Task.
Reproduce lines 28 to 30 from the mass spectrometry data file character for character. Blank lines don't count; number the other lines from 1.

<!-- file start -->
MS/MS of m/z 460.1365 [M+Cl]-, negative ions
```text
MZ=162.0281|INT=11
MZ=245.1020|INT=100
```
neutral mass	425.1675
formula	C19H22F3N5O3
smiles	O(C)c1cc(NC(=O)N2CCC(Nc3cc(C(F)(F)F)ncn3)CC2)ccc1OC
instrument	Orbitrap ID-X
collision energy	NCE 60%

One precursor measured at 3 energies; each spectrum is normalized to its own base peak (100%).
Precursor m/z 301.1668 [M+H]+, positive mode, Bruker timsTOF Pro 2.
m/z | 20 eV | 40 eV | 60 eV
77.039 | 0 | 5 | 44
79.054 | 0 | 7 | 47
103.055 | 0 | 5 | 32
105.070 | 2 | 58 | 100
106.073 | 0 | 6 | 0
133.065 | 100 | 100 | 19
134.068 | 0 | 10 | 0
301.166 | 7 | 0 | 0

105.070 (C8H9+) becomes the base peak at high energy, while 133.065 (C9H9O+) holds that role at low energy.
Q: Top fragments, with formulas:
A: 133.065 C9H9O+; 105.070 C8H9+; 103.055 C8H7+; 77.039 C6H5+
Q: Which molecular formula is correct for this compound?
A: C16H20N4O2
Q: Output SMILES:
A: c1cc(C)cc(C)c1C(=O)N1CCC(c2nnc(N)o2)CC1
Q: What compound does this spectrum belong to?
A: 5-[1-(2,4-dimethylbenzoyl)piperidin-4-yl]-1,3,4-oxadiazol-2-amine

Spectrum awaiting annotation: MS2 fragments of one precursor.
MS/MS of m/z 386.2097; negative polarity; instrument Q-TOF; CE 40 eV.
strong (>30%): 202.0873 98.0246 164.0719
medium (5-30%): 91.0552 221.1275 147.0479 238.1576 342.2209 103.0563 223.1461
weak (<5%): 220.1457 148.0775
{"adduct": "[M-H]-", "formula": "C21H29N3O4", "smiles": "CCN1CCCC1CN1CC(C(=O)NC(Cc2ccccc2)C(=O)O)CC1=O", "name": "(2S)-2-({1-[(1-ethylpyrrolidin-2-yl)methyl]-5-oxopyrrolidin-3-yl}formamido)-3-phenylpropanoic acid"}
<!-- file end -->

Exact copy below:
A: c1cc(C)cc(C)c1C(=O)N1CCC(c2nnc(N)o2)CC1
Q: What compound does this spectrum belong to?
A: 5-[1-(2,4-dimethylbenzoyl)piperidin-4-yl]-1,3,4-oxadiazol-2-amine